Over the past six months, the Missouri Attorney General’s office has actively pursued allegations of Medicaid fraud by home health, in-home care and hospice Medicaid providers. Attorney General Koster identified Medicaid fraud as one of his top priorities in ongoing efforts to recover misappropriated public funds. Two recent cases highlight his commitment to this pronouncement.
First, on April 27, 2011, the Attorney General’s office announced that CMV In-Home Assistance, Inc. had agreed to pay $375,000 to settle improper billing allegations. The Office alleged that the Caruthersville, Mo. based company, which provides in-home personal care services, improperly billed Medicaid from 2007 through 2010 for in-home services for five Medicaid recipients who were institutionalized. The Office further alleged that CMV failed to ensure that 30 of its employees were registered with the Family Care Safety Registry before allowing them to provide in-home services, as required by law.
Second, on July 28, 2011, the Office announced a settlement with Smith & Associates Home Care following an investigation by its Medicaid Fraud Control Unit that led to the prosecution of a company employee. The employee pled guilty to charges that she submitted false claims to Medicaid for personal care services she did not provide to a Medicaid recipient, her ex-mother-in-law. In addition, the Hayti, Mo., based company that provides in-home personal care services agreed to pay just over $74,000 to resolve allegations that it failed to diligently scrutinize the employee’s timesheets before billing Medicaid. According to the press release, “Medicaid pays companies like Smith & Associates to supervise and ensure Medicaid personal care services are delivered appropriately. In this case, the company failed to carry out its duties.” Missouri regulations prohibit providers from submitting bills for services that were provided to a member of an employee’s immediate family, and the Missouri Department of Social Services commonly investigates claims to determine whether services were provided in violation of this prohibition. As the Smith case illustrates, violating this prohibition creates liability not only for the employee but also for the healthcare provider that submitted the claim.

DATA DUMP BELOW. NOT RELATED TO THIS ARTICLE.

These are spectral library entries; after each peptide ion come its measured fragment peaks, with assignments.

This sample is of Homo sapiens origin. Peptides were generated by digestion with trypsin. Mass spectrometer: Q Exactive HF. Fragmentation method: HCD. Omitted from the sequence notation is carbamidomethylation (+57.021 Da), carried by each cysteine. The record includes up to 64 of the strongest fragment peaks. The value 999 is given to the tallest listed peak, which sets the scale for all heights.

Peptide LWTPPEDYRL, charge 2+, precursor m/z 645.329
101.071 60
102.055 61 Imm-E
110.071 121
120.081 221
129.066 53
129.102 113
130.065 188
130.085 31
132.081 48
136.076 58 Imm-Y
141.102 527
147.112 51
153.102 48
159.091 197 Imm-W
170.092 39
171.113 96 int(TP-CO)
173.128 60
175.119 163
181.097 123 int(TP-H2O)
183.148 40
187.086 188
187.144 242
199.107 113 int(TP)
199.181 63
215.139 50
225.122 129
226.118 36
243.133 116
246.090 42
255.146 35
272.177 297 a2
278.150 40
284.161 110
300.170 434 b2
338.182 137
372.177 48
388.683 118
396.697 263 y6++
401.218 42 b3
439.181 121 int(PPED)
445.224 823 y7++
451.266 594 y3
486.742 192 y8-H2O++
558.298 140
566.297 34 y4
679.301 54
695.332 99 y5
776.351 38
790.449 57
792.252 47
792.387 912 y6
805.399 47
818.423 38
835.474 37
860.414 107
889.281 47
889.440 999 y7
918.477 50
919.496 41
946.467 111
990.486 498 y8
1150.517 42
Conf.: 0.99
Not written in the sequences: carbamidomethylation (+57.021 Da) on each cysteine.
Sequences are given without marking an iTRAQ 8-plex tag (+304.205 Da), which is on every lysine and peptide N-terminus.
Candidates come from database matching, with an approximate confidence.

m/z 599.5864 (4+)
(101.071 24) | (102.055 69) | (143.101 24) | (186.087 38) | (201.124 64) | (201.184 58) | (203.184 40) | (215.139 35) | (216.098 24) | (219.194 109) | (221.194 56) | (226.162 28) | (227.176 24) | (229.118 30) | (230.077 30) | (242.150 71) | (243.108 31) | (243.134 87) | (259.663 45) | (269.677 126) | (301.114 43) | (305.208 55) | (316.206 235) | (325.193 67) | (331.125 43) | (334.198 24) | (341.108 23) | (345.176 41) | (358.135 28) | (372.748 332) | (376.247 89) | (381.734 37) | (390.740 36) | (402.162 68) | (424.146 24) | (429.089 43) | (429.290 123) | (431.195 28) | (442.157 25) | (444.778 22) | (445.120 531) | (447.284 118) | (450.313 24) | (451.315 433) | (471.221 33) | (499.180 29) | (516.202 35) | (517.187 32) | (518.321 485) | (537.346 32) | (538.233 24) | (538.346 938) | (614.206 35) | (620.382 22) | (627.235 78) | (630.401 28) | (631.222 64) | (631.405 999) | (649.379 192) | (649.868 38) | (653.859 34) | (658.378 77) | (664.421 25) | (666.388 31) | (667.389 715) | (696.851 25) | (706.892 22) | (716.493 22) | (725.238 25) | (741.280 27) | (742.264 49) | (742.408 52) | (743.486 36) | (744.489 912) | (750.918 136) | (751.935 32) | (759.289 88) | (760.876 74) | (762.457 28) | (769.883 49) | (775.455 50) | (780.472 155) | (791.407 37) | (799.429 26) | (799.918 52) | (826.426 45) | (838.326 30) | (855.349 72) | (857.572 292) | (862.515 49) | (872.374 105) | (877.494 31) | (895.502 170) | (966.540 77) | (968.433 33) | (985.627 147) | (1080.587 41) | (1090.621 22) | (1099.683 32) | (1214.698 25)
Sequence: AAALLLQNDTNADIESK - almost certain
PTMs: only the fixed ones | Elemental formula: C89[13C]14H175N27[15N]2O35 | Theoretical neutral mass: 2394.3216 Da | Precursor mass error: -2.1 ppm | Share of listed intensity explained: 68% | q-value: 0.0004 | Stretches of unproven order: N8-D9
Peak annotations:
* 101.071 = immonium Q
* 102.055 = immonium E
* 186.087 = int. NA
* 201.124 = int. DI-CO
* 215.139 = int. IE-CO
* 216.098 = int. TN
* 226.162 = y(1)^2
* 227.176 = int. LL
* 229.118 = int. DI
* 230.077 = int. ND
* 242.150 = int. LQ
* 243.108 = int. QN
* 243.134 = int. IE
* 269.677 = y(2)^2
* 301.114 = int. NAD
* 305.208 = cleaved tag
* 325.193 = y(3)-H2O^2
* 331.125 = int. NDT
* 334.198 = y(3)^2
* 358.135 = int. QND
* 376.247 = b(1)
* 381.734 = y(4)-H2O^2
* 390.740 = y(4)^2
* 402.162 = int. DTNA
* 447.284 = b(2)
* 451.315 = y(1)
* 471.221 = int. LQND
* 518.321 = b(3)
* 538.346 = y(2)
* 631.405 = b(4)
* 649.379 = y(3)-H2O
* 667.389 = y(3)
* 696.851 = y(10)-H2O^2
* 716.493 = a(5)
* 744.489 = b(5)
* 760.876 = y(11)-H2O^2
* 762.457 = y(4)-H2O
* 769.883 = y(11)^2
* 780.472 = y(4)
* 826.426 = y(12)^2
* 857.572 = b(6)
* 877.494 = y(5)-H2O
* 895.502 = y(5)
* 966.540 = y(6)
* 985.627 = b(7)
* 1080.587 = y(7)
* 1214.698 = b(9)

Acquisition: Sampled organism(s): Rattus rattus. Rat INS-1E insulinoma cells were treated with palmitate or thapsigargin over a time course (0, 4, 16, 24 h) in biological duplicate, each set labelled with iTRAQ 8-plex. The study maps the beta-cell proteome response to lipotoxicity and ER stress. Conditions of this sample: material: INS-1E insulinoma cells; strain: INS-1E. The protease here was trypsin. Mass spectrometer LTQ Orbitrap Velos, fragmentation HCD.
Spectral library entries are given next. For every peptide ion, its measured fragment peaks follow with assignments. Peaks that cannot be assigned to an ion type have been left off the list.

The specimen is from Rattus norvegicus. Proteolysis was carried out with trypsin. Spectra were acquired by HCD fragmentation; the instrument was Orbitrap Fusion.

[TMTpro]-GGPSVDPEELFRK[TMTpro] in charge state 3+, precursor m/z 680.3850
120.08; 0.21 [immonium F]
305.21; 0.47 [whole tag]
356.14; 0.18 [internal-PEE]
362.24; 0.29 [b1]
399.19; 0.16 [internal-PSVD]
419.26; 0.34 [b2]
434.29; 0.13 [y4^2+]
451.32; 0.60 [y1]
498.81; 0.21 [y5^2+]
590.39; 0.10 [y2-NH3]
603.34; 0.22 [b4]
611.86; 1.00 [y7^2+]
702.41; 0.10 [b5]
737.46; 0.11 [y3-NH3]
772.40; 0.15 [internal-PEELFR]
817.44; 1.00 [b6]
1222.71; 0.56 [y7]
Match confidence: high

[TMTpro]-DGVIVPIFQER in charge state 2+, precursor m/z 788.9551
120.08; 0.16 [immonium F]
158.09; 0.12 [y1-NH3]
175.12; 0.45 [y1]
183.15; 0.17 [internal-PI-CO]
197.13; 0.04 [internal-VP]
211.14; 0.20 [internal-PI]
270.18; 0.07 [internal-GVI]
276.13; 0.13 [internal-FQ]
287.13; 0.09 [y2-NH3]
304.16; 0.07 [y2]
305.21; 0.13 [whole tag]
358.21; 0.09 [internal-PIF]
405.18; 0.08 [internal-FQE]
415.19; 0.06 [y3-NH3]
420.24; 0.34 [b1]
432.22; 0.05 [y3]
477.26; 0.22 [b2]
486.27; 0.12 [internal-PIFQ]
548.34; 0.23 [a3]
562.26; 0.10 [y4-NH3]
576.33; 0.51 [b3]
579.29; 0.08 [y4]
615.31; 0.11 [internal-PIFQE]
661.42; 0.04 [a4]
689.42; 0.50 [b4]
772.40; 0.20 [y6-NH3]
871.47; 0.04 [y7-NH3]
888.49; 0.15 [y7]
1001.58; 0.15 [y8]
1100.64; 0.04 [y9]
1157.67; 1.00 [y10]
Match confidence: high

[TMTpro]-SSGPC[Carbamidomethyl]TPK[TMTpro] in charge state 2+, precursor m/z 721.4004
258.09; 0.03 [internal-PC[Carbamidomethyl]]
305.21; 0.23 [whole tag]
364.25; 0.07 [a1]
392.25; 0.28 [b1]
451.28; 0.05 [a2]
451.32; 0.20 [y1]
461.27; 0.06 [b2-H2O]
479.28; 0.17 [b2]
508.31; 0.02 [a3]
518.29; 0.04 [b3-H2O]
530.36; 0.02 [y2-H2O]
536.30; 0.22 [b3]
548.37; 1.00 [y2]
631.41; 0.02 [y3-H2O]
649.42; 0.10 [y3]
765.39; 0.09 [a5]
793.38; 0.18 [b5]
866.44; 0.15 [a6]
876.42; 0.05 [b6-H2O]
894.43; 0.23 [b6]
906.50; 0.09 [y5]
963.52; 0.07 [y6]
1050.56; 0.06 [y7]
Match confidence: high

In addition to routine audits and investigations, the government frequently mines reimbursement data from multiple providers to look for inconsistent billing. For example, if an in-home provider submitted bills for services during a time period in which an inpatient or skilled nursing facility also submitted bills for the same patient, it is likely that the Fraud Control Unit will conclude that the patient was institutionalized during the relevant time period and pursue charges against the in-home provider for improper or fraudulent billing, as in the CMV case.
What This Means To You
Despite being a proportionately insignificant source of revenue for hospital systems and large healthcare providers, ancillary services can result in large Medicaid repayment obligations. In the current enforcement environment in which the Attorney General’s office is aggressively investigating wrongdoing and improper billing, healthcare entities that provide home health, in-home care and hospice services should review existing compliance procedures associated with their operations and billing practices. Whether the services are provided by an independent company, or a department or subsidiary of a larger healthcare provider, procedures that enable the company to comply with regulatory requirements and provide proper oversight should be in place. The procedures should also include a process through which issues that arise can be addressed and resolved within the organization.